Recently I attended a seminar “Spot the Red Flags of Fraud” hosted by the Financial Industry Regulatory Authority (FINRA). Ironically, in the middle of the seminar I get a pre-recorded spam marketing call on my cell phone trying to get me to sign up for some rip off web service.
It seems that everywhere, every day, we are bombarded with “offers” to help us or make us richer yet designed to squeeze some blood from a turnip. Personally, I have no trouble quickly deleting such messages from my computer or phone, laughing at the hideous TV ads or even being a little rude on the phone if I actually get a live person trying to get my money. But many people are a little too nice when it comes to allowing a cleverly designed sales scheme pitched by a nice sounding salesperson to take hold of their emotions.
Here are some of the lines you may hear, all designed to snag you into their web.
- How would you like to make some easy money? Run! There is really no such thing. Success takes planning, time and hard work.
- This investment opportunity is risk free (or has a guaranteed return). Do not be fooled. Investments are never risk free and guaranteed returns have conditions.
- This product is available for a limited time only. Do not fall for it. They’ll be more than glad to take your money next week or next month just the same.
- Everyone is trying to get in on this (or many of your neighbors, co-workers or family and friends are doing it). So what! Just because all your neighbors are jumping off a cliff, why should you? Consider this: The majority of people are not doing so good financially, so do not copy them!
- The sales associate looks/sounds so professional. So does Satan.
As the old saying goes, if it sounds too good to be true then it probably stinks.
Okay, so we’re all safe from these pick up lines, right? After all, it is usually just unsophisticated, uneducated people who fall for this, right? Wrong. Here’s the demographic that falls for such lines the most:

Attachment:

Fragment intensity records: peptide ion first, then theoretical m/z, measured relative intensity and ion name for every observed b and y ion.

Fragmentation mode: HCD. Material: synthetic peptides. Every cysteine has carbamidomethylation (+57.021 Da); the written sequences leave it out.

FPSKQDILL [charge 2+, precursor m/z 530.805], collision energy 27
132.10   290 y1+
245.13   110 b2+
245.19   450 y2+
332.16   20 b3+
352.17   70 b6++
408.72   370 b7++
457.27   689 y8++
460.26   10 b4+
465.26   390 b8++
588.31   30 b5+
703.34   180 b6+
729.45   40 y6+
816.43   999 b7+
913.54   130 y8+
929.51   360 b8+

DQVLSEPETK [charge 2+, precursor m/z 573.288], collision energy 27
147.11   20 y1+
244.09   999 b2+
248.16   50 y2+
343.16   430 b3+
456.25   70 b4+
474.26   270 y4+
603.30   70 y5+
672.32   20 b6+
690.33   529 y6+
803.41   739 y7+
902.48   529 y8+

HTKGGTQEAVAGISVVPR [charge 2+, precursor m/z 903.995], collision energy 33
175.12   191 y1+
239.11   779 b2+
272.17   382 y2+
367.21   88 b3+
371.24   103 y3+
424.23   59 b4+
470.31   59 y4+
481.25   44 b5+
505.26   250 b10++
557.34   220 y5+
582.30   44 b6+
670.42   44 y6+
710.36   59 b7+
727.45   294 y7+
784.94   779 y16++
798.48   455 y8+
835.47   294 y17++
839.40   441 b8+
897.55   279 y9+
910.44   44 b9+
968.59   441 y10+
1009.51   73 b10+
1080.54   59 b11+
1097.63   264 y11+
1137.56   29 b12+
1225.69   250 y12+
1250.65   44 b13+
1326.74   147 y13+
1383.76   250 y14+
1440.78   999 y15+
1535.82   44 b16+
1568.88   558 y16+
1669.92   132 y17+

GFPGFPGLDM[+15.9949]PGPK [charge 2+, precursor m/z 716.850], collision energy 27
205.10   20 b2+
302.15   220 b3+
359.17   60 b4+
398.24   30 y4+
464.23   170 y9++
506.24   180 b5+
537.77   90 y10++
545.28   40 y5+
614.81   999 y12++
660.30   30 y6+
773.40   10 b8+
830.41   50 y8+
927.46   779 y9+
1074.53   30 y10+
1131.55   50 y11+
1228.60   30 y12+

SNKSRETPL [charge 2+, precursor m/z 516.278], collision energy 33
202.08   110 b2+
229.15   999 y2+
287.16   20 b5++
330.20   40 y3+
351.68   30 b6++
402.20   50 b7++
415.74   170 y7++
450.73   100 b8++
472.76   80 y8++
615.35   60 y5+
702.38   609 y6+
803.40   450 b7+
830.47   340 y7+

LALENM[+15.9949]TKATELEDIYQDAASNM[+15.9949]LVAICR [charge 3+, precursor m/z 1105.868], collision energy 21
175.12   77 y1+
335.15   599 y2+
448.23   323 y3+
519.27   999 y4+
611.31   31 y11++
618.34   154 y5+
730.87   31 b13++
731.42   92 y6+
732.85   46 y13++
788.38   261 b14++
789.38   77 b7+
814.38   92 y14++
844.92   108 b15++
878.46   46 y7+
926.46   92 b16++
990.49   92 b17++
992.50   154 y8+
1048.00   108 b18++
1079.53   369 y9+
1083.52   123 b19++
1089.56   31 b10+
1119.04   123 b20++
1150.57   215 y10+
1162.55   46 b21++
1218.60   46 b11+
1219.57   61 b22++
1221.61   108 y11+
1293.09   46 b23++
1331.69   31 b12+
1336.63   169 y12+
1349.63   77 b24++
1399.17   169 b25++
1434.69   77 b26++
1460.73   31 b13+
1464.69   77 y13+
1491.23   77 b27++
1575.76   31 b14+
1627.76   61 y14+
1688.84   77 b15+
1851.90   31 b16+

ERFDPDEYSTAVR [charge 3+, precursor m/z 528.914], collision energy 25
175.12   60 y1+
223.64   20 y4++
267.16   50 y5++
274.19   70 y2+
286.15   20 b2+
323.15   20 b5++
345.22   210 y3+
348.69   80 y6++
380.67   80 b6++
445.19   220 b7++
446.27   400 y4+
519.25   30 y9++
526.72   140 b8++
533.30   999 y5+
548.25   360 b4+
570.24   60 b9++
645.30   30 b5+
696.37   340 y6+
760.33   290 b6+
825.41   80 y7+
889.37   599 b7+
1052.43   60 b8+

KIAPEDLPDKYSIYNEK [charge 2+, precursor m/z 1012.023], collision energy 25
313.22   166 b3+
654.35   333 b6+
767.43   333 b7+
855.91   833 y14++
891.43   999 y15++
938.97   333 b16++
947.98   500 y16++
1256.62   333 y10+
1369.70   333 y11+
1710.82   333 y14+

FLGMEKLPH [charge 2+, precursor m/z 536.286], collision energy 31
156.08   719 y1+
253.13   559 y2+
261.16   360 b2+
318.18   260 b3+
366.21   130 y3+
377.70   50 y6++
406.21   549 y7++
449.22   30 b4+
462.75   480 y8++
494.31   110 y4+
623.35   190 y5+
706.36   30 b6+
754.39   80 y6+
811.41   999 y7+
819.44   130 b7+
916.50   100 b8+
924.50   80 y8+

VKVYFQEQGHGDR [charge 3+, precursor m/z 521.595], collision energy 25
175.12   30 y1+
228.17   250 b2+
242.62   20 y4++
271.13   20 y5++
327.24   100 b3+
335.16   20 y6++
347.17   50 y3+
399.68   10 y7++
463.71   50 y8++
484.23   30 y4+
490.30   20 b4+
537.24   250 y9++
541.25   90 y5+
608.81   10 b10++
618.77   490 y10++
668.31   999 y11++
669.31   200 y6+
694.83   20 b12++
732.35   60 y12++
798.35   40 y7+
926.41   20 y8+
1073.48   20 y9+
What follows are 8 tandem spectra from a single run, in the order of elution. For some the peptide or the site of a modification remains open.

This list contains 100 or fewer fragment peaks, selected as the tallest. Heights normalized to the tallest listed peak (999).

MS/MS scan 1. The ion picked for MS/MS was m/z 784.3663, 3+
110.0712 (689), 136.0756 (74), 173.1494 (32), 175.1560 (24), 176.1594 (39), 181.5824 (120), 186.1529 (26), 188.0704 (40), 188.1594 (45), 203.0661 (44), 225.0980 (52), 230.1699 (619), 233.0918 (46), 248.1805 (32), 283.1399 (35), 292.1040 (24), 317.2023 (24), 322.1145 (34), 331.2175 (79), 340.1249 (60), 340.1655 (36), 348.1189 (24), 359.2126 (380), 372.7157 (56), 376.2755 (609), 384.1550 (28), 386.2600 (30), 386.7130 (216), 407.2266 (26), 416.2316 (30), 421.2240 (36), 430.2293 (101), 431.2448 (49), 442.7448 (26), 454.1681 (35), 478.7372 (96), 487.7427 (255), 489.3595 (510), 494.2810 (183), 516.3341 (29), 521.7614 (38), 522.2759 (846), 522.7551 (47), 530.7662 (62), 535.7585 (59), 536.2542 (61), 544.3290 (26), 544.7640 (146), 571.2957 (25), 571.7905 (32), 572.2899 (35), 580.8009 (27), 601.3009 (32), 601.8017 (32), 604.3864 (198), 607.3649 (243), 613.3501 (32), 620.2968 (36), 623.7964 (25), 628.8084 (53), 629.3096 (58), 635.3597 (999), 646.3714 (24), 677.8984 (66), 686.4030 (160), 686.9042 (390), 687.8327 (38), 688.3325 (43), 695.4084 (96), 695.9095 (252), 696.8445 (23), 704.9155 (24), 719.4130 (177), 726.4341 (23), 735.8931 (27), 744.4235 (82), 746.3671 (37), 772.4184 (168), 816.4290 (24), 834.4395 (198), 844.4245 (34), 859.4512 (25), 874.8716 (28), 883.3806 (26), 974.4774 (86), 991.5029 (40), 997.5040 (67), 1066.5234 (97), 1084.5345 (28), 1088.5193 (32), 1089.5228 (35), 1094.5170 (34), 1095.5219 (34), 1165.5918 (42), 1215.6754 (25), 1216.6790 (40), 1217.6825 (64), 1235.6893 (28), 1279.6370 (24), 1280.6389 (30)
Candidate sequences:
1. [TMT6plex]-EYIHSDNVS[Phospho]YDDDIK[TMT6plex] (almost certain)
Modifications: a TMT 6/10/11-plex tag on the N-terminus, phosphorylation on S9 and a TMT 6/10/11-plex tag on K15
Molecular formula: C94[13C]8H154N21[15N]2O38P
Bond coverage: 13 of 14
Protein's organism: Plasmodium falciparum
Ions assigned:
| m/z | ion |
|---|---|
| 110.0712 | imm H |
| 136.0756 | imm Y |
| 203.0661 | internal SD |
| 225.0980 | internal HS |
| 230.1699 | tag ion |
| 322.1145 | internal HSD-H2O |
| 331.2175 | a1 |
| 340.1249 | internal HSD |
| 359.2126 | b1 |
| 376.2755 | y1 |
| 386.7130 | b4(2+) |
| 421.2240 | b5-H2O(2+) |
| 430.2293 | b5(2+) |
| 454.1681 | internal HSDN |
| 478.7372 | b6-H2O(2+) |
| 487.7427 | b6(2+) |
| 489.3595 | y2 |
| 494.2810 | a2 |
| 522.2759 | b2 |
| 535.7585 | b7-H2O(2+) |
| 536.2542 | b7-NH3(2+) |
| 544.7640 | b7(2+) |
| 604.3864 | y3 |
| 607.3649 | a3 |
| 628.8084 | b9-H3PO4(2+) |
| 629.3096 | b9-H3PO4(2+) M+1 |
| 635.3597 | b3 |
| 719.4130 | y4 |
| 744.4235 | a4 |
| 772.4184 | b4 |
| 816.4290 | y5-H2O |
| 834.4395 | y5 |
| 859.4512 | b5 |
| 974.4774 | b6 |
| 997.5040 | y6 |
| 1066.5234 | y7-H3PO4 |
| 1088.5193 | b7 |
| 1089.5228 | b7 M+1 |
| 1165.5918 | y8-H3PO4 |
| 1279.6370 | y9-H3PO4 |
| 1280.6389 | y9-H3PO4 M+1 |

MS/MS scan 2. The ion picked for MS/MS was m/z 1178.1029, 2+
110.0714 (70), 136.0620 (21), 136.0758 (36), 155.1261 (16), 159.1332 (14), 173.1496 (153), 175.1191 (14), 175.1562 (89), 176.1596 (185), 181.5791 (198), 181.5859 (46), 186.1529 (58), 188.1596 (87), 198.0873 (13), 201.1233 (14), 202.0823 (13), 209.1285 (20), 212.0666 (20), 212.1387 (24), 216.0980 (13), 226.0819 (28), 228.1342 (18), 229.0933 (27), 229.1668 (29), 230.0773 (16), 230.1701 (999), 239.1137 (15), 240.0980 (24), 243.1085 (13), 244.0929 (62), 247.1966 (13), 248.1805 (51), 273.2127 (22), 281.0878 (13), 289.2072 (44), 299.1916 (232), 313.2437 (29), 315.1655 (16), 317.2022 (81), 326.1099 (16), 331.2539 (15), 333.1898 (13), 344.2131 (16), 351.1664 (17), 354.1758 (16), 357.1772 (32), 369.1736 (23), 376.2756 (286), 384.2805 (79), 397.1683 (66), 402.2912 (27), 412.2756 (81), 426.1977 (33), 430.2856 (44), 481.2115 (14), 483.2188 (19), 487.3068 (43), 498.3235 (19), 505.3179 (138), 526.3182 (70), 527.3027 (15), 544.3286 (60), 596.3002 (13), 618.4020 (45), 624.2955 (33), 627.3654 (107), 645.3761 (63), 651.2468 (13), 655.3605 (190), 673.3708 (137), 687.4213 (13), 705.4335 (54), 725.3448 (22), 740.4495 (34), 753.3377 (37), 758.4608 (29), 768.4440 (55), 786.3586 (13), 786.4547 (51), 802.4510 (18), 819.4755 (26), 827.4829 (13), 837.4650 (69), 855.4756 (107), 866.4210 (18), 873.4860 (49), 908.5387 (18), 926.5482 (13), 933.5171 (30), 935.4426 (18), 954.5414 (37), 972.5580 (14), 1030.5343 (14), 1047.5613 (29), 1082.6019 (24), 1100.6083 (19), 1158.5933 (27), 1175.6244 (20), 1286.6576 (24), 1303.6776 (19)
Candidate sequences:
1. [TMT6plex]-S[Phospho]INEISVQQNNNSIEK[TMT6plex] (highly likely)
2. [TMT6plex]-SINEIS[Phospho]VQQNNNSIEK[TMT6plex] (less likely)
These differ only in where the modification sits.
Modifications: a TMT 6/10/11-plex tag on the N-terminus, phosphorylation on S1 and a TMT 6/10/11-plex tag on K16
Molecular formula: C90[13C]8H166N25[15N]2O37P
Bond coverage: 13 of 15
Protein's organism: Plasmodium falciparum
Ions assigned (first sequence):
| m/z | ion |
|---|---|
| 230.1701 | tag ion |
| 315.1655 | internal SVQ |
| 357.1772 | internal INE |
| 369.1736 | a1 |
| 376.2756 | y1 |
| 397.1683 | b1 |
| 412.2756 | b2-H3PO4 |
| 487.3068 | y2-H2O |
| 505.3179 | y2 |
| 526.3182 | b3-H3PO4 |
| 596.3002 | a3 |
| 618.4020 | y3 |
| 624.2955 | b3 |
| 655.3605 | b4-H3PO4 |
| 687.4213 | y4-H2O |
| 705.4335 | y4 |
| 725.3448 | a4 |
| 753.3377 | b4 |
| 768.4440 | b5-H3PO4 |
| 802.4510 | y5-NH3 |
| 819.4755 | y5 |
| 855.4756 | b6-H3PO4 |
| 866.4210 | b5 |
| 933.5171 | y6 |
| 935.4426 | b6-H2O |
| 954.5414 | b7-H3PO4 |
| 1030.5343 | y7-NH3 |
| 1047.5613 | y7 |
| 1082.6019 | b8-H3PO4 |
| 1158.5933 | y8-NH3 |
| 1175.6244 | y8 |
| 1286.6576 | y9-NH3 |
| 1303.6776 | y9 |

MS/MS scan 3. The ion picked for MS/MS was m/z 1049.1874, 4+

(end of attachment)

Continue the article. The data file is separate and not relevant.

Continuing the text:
- 55 to 65 years old
- Financially literate
- College educated
- Self reliant
- Recent change in financial health (or way “behind the curve” financially with lots of time to make up for)
- Risk takers (always open to new investment opportunities)
- Already owns high risk investments
- Relies on family and friends for financial advice
- Fails to check the background or registration status of products/sellers
Sound like anyone you know? We know many who fit this mold too.
Ask questions, such as “Are you licensed to sell this product and is the product registered?” and then verify it.
Avoid “free dinner” type presentations that make you feel an obligation to reciprocate since you received something.
Avoid high risk investments.
Get second and third opinions in the investment, not from family and friends but from professionals (not salespersons) in the field.
Develop a “refusal script” for when you get calls or are approached with the “opportunity.”
Protect your asses! For more information, try these very useful resources:
Washington State Department of Financial Institutions (find similar website for your state)